A 10-step guide to estate planning (Part 2)
August 15, 2016
By Martha Sullivan, CPA, CVA/ABV, CM&AA, CEPA
Partner, Succession Planning Practice Leader
Estate planning is a necessary task for both individuals and businesses who want to protect their loved ones and their assets following their passing (For a guide to individual estate planning and steps 1-6, please see Part 1). For a business owner, there are additional considerations to ensure that those important to you are taken care of. The business is likely the largest asset in the portfolio and also the least liquid. In the midst of grief, the company needs to protect its profitability and value while its disposition is determined. The size and value of the business could have a significant impact on estate taxes. If there are multiple shareholders in the company, a death will trigger some of the clauses in the buy-sell or operating agreement, assuming there is one.
The requirements in these agreements should align with your other arrangements. If not adequately planned for, your loved ones may be left with one heck of a mess to work through and end up with far less in financial assets than you hope.
As a business owner, your estate plan and planning the exit from your business should include the following steps:
7. Document and Communicate the Business Contingency Plan: Consider and document what you want done with the business if you are incapacitated or die unexpectedly. Who’s in charge in which key areas? What incentives should be pre-arranged to encourage these individuals to help the company navigate the crisis? Should the company be sold? If yes, who do you trust to help facilitate the sale? Who might be good buyers?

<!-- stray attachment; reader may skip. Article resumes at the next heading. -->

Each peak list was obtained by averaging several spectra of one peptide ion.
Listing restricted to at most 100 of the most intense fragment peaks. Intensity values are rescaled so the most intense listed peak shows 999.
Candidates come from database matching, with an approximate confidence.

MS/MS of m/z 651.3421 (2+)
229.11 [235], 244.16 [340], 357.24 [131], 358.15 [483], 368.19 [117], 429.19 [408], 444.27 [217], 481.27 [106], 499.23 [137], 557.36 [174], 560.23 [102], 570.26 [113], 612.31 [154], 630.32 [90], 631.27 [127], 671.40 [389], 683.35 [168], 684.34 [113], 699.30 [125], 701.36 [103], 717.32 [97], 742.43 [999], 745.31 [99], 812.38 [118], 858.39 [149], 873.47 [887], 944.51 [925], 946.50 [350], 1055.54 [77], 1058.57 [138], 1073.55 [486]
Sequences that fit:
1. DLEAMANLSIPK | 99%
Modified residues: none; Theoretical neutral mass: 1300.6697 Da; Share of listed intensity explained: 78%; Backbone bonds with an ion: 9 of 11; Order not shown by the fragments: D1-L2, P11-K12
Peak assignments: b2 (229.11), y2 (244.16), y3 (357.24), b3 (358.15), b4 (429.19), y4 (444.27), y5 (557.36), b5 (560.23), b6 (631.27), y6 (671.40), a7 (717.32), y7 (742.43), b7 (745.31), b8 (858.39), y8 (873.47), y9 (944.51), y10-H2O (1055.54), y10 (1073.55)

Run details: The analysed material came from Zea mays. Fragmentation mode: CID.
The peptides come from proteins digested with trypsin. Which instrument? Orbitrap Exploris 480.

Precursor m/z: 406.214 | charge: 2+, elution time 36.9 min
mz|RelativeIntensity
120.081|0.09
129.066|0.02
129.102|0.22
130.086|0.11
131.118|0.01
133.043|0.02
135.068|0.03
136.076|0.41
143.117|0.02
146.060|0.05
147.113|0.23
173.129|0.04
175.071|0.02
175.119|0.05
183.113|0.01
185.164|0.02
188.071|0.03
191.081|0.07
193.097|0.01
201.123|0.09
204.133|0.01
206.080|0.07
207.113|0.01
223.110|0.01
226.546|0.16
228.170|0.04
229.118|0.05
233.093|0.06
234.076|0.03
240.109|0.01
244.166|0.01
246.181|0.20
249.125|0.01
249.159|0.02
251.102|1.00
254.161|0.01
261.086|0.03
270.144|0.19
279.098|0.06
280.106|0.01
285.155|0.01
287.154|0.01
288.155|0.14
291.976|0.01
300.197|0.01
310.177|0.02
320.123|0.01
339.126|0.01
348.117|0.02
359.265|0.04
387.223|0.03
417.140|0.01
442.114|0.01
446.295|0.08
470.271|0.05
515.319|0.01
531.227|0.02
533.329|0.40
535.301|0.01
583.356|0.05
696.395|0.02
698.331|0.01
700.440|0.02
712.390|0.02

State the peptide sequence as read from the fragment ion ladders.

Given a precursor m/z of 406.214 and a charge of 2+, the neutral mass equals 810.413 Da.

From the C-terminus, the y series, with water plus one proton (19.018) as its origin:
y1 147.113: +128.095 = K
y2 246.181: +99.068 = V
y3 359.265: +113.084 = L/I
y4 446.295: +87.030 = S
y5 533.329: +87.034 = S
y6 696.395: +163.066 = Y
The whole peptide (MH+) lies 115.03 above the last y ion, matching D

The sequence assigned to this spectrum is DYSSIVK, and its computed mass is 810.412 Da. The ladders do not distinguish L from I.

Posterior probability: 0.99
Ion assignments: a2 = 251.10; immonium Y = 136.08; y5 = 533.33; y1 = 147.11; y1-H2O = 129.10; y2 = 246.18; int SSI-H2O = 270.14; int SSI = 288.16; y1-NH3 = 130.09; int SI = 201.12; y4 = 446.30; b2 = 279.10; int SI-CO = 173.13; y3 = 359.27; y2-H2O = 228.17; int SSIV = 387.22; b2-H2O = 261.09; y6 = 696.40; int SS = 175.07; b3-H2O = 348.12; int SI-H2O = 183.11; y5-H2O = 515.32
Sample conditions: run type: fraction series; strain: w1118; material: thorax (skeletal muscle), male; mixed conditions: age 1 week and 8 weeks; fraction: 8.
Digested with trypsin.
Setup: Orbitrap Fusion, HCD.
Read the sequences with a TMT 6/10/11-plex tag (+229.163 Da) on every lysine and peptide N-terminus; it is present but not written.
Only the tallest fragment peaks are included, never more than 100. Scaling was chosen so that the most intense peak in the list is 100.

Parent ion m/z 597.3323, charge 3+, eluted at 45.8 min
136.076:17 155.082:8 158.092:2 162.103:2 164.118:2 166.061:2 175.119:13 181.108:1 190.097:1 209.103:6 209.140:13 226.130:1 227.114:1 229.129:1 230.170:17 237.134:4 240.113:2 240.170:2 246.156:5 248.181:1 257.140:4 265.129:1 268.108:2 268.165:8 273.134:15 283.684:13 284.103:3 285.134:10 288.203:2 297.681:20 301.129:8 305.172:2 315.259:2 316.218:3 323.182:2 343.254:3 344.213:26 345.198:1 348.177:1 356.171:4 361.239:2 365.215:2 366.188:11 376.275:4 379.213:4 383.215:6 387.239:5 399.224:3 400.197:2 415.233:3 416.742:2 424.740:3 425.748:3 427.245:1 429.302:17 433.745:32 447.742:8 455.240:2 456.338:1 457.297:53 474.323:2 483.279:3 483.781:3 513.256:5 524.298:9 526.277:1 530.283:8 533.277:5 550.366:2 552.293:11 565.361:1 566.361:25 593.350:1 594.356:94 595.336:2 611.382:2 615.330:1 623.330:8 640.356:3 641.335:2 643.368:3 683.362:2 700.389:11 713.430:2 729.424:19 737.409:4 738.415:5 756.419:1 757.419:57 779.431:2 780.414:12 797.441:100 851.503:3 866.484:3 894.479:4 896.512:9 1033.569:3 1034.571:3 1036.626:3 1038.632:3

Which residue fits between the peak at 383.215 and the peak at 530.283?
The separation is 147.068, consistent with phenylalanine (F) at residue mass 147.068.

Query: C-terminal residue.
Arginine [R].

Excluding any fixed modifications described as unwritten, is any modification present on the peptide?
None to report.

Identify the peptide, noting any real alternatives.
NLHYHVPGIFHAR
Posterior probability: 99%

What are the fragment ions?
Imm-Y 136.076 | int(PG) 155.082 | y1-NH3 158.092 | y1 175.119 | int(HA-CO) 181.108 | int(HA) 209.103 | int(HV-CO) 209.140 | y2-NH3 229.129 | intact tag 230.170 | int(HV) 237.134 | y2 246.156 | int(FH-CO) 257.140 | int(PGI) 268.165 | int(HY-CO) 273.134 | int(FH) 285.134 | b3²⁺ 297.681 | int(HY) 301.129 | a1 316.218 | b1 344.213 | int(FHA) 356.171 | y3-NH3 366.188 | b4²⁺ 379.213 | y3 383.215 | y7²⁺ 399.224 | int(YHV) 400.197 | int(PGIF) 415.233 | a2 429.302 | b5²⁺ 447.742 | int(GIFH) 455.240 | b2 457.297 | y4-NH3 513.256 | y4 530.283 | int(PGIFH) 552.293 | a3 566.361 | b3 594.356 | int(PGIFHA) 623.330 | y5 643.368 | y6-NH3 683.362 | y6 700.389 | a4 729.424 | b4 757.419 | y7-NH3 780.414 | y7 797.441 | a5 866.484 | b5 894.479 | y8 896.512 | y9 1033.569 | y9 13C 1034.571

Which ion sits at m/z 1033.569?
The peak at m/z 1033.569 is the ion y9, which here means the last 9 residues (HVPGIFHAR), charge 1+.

8. Review Buy-Sell Documents Annually: Too often we hear horror stories of buy-sell or operating agreements stuffed in the drawer after starting the business never to be looked at again until something hits the fan. It is critical that you not only have a current understanding of what the requirements are upon death or disability but that the approach to value, alignment with insurance policy ownership and designations, and timelines for disposition still make sense.
9. Work on Enhancing the Value of Your Business Everyday: The most important value driver in a business is its self-sufficiency. This means there are systems, processes and people in place to ensure that the mojo keeps flowing if the owner is no longer present. Business owners that understand this tenet know that this does not happen by accident. They build and execute business plans and recognize that the goal is to have a company that is ready for sale at any time.
10. Plan Your Exit: In tandem with step 9, go through the process of planning your exit from your business sooner than later. In fact, start it today. Owners and their families derive considerable value from going through the process, understanding the pros and cons of the various options and identifying strategies for enhancing family wealth – while you are still alive – as well as a part of your legacy.
Ten steps may seem a bit daunting, but know you don’t have to do this alone. In fact you should not do it alone. It’s easy to want to put this task off and ignore it. But don’t. Take one step today and another step tomorrow. Pick up the phone today and call your most trusted advisor. They know you well. He or she will want to walk beside you in your journey to launch your loved ones, in the best way you know how, into the next phase of their lives.